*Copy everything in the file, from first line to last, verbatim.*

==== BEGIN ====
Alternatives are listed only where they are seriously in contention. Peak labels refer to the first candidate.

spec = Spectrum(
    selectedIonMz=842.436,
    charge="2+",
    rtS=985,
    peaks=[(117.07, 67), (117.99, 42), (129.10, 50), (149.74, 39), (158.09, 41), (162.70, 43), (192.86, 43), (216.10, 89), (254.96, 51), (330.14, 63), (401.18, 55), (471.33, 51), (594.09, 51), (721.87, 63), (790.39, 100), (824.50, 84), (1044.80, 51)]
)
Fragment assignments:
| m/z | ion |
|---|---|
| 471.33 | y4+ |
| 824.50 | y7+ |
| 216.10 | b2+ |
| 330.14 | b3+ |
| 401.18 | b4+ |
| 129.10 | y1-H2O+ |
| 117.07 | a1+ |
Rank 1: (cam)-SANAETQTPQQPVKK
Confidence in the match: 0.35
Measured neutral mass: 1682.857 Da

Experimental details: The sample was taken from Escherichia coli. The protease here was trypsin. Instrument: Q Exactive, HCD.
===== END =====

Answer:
Alternatives are listed only where they are seriously in contention. Peak labels refer to the first candidate.

spec = Spectrum(
    selectedIonMz=842.436,
    charge="2+",
    rtS=985,
    peaks=[(117.07, 67), (117.99, 42), (129.10, 50), (149.74, 39), (158.09, 41), (162.70, 43), (192.86, 43), (216.10, 89), (254.96, 51), (330.14, 63), (401.18, 55), (471.33, 51), (594.09, 51), (721.87, 63), (790.39, 100), (824.50, 84), (1044.80, 51)]
)
Fragment assignments:
| m/z | ion |
|---|---|
| 471.33 | y4+ |
| 824.50 | y7+ |
| 216.10 | b2+ |
| 330.14 | b3+ |
| 401.18 | b4+ |
| 129.10 | y1-H2O+ |
| 117.07 | a1+ |
Rank 1: (cam)-SANAETQTPQQPVKK
Confidence in the match: 0.35
Measured neutral mass: 1682.857 Da

Experimental details: The sample was taken from Escherichia coli. The protease here was trypsin. Instrument: Q Exactive, HCD.